Code Club Australia will be attempting to “make history” this month by bringing together more than 10,000 children across Australia to break a world record in coding.
Moonhack will kick off on July 20 with children across the country using a picture of the moon to code games, animations and the like in a nationwide event.
Code Club Australia is aiming to set a world record for the highest number of children coding at once.
The event will coincide with the anniversary of the Apollo 11 landing, and is aiming to raise awareness about the future of science and tech by putting those who will lead it front and centre, Code Club Australia general manager Kelly Tagalan says.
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“We want kids to really understand that there was an Australian innovation during the Apollo 11 moon landing that had a really big contribution,” Tagalan tells StartupSmart.
While kids dream of being an astronaut like Neil Armstrong, Tagalan says there are many unsung heroes like general Margaret Hamilton, who headed development of Apollo’s on-flight software as an engineering director before founding Hamilton Technologies.
“What about the engineers, the computer programmers that also had a part in that?” she says.
The idea for Moonhack
The idea to launch Moonhack came from Tagalan wanting to accelerate Code Club Australia’s mission of giving every child in the country access to coding and digital education.
“I was thinking about something that would truly engage all kids in Australia,” she says.
“Participating in a world record setting event is exactly that target.”
Growing from one pilot program in Western Sydney, Tagalan says the organisation has now set up coding clubs in nearly 1000 schools.
But there are more than 8000 primary schools across the country.
“You can see we’ve got a bit of work ahead of us,” she says.
To empower more young Australians to dream about the broader pipeline opportunities in STEM as well as their power to be tech creators, Tagalan and her team are actively working with educators around the country, particularly regional towns.
“Code Club Australia’s biggest goal is to have one operating in every school,” she says.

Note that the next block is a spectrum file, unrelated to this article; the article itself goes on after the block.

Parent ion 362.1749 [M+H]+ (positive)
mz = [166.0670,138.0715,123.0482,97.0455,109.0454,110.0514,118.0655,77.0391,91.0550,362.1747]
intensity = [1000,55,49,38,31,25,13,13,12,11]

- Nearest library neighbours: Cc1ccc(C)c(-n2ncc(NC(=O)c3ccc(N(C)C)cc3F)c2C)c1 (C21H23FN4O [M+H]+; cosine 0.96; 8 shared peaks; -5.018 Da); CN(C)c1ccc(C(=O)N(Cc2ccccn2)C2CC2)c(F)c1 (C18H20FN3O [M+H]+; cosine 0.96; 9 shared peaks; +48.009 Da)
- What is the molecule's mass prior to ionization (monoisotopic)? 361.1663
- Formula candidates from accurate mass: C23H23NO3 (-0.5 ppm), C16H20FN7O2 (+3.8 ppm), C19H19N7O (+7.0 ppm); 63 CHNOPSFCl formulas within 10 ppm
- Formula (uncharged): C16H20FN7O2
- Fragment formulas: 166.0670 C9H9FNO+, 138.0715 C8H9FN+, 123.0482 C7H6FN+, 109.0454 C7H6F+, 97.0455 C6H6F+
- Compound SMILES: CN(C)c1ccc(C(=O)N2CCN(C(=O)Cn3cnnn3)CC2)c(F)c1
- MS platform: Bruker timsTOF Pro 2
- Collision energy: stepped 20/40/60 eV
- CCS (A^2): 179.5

“There are lots of kids between there that may be missing out on the opportunity.”
To address this, Tagalan says they are working with teachers in regional towns to strengthen their skills and ability to provide digital tech education.
The Moonhack campaign follows Code Club Australia’s recent $1 million injection to get coding into more regional schools.
“It’s about giving more educators confidence to go through the same professional development with us and show them there’s a new way of teaching which is all about facilitating learning, not just drawing from your own expertise,” Tagalan says.
Moon Hack’s campaign comes on the back of an intensifying spotlight on the need to improve digital literacy and empower the future workforce with STEM education.
Closing the gender gap
Another major challenge Code Club Australia is tackling is the gender imbalance in the STEM sector.
“It’s really often reported that girls under-report their performance while boys over-report their performance,” Tagalan says.
She says creating gender neutral environments that support and encourage all children equally is critical in ensuring those who demonstrate interest and talent in STEM areas do go on to pursue these as they age.
During her time teaching children, Tagalon says she made a dedicated effort removing traditional gender roles in storytelling and promoting role models that would appeal to all her students.
“I was an educator for nine years and I tried to remove any incentives that were gendered,” she says.
Moonhack will be live streamed by That Startup Show and registrations to participate will remain open till July 20th.